I’m not sure how you got here but to understand how I got here you need a bit of backstory. I grew up in Peterborough, Ontario in the Kawartha Lakes region. My parents both enjoy the outdoors and love to paddle. They shared their passions with me and my siblings. Many a weekend were spent squeezing into our gear laden ford wagon, canoe on the roof and heading out to explore nearby provincial parks. Along with the outdoors and paddling, I also spent lots of time creating, building and tinkering. In my teens, my mom taught me how to sew on our old Singer sewing machine. I started with small projects and have since designed and created a ton of gear and clothes. I love researching and designing and making equipment that works for me. This brings us back to the intro of this blog post. This winter I sewed (and taped and stitch ripped and resewed) a hot tent and built a small wood stove to go along with it. Check out the photos below of the tent and stove in action. 

A photo of me inside the tent stoking the wood stove. This photo was taken by Kendall. The wood stove is made of galvanized duct end caps, threaded rods and wingnuts (I made sure to burn off all the galvanized coating before running the stove in the tent). It’s only 14”x 8”x 8” but gets the tent hot enough to be uncomfortably hot at -20C.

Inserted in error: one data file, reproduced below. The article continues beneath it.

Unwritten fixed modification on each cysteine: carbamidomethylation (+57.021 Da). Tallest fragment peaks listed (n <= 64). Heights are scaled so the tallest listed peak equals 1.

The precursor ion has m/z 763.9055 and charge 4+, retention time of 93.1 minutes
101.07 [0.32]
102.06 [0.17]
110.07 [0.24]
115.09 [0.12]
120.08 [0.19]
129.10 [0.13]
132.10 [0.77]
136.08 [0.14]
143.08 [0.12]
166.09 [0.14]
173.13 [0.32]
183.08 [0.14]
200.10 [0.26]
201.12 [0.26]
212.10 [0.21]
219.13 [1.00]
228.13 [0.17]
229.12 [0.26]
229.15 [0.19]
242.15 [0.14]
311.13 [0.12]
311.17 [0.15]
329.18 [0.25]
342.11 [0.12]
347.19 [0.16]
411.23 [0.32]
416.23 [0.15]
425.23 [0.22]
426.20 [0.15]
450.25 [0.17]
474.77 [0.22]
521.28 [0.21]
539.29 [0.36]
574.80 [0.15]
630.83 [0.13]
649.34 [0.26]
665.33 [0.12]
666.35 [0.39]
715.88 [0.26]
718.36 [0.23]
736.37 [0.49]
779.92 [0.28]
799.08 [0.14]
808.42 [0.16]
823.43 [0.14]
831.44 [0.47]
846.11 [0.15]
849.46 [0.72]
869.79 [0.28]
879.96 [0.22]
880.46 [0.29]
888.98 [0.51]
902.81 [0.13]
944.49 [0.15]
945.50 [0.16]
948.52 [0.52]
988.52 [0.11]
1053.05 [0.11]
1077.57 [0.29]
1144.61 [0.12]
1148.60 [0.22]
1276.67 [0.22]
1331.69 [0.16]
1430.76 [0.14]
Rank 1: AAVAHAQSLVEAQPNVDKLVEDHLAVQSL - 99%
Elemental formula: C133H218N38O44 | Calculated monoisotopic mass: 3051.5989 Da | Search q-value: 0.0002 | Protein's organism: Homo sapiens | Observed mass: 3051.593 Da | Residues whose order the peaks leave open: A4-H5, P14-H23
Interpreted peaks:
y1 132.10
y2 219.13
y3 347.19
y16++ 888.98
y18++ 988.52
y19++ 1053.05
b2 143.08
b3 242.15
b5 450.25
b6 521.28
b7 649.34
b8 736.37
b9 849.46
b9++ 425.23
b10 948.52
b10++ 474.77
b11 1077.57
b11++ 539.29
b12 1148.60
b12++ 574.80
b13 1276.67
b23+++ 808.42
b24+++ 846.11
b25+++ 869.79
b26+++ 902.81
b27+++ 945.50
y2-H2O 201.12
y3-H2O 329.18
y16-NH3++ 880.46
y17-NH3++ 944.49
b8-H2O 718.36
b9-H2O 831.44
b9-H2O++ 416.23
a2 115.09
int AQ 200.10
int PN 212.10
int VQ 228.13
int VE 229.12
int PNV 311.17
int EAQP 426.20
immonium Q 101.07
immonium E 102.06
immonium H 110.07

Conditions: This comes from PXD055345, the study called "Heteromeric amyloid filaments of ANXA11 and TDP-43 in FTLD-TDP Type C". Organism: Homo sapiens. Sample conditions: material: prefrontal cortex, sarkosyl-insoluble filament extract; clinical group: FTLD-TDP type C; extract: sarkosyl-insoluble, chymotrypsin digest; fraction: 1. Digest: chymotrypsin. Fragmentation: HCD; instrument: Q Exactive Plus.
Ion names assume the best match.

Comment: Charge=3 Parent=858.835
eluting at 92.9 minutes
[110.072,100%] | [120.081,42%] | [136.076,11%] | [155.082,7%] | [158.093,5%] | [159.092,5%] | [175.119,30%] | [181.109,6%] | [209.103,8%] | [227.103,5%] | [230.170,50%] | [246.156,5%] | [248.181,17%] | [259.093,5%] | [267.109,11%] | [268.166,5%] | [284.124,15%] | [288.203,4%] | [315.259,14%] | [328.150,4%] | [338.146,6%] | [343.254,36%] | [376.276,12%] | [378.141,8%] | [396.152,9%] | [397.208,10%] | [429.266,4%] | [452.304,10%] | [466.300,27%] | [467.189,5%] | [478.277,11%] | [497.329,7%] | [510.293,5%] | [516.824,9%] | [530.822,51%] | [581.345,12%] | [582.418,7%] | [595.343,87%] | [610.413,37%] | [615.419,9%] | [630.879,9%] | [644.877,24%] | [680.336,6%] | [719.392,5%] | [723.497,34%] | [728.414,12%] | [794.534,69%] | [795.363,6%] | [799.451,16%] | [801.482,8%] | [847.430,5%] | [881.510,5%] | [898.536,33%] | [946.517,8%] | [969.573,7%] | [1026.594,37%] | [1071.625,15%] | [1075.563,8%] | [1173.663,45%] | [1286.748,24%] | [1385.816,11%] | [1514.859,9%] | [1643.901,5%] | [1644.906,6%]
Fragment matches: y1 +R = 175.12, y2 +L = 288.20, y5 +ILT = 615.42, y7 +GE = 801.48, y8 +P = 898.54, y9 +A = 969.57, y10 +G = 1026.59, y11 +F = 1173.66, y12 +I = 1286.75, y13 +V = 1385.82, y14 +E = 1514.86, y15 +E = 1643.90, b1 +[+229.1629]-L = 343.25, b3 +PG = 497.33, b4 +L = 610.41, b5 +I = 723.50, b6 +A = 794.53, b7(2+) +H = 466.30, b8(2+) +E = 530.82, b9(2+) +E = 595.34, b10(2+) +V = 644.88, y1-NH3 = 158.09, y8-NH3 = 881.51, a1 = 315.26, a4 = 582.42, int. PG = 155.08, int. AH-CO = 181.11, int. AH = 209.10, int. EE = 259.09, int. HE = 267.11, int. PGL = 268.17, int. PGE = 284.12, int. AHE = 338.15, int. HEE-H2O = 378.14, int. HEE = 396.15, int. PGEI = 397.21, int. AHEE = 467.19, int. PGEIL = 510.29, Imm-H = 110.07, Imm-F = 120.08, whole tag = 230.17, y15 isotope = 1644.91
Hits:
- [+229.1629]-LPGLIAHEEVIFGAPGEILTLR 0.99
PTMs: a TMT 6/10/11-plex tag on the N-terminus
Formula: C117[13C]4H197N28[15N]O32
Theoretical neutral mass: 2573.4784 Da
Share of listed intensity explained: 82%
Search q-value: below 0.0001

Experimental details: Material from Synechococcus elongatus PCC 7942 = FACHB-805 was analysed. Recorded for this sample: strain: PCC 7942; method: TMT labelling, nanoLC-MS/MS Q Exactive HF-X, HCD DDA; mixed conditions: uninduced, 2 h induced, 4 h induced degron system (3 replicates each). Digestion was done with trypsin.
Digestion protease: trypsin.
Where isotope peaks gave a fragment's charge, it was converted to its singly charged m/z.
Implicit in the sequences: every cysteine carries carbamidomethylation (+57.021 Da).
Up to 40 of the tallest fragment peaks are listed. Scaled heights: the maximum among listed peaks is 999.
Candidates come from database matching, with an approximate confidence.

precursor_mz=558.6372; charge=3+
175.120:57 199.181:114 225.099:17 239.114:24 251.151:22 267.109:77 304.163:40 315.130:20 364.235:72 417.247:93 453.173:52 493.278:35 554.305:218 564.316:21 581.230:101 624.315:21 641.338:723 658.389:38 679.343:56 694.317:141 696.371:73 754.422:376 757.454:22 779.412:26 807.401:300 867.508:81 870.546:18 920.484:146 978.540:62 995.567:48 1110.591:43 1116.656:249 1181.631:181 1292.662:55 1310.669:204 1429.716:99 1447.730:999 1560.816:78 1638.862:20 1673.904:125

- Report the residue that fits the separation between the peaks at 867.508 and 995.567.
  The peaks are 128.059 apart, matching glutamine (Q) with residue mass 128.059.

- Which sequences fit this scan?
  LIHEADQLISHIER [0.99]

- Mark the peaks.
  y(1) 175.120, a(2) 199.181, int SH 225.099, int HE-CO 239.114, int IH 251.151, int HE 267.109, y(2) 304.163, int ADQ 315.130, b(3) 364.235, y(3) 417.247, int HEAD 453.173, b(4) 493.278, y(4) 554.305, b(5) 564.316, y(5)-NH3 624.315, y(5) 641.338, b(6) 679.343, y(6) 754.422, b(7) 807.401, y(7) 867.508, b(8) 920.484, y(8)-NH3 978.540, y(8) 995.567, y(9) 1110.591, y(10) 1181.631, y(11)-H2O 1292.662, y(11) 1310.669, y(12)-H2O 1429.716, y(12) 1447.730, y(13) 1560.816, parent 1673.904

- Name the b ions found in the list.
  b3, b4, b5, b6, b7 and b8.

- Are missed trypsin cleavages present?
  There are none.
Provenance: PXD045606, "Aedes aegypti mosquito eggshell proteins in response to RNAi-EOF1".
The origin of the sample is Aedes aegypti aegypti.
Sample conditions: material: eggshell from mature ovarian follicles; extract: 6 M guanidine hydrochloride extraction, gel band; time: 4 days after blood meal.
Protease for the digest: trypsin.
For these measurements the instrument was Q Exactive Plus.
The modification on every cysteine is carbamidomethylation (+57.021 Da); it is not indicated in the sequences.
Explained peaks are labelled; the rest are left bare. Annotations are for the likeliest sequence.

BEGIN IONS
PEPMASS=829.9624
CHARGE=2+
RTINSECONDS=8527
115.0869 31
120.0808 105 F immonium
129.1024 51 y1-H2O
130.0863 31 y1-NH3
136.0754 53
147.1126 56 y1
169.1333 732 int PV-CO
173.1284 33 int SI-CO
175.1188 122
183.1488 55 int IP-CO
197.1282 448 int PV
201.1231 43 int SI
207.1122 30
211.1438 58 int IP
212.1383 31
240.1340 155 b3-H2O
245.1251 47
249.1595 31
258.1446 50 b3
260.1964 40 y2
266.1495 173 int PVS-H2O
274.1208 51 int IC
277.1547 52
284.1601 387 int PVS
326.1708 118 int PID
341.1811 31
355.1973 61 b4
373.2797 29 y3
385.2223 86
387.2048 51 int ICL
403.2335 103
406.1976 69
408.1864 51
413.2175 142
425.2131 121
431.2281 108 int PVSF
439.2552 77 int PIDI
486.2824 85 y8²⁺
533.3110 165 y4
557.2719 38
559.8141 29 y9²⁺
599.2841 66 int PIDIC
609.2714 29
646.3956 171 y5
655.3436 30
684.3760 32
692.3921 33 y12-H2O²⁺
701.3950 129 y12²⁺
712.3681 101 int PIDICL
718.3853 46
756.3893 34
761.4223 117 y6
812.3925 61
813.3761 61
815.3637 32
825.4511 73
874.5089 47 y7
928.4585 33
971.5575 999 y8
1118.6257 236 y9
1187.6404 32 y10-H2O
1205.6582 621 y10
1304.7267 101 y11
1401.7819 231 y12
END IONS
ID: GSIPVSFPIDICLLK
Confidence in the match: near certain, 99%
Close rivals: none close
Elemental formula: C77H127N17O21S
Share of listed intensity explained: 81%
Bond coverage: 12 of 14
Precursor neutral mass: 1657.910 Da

My interest in design and creation is not restricted to seamstressery (possibly a made up word). In 2013/2014 I decided to build a skin on frame Greenland style kayak or Qajak. Here is a link to the instructable I followed to build it: Build a Greenland Kayak. It was an ambitious project for me. My woodworking skills were and still are lacking. Or maybe a better way of saying it is that they need improvement. Building the kayak was definitely a learning experience. I learned basic woodworking skills, how to lash, steam bend wood, sew on the skin and coat it. I encountered lots of difficulties but persisted and eventually had a beautiful kayak to show for all my hard work. 17’ long and only about 40 lbs. It paddles like a dream to this day.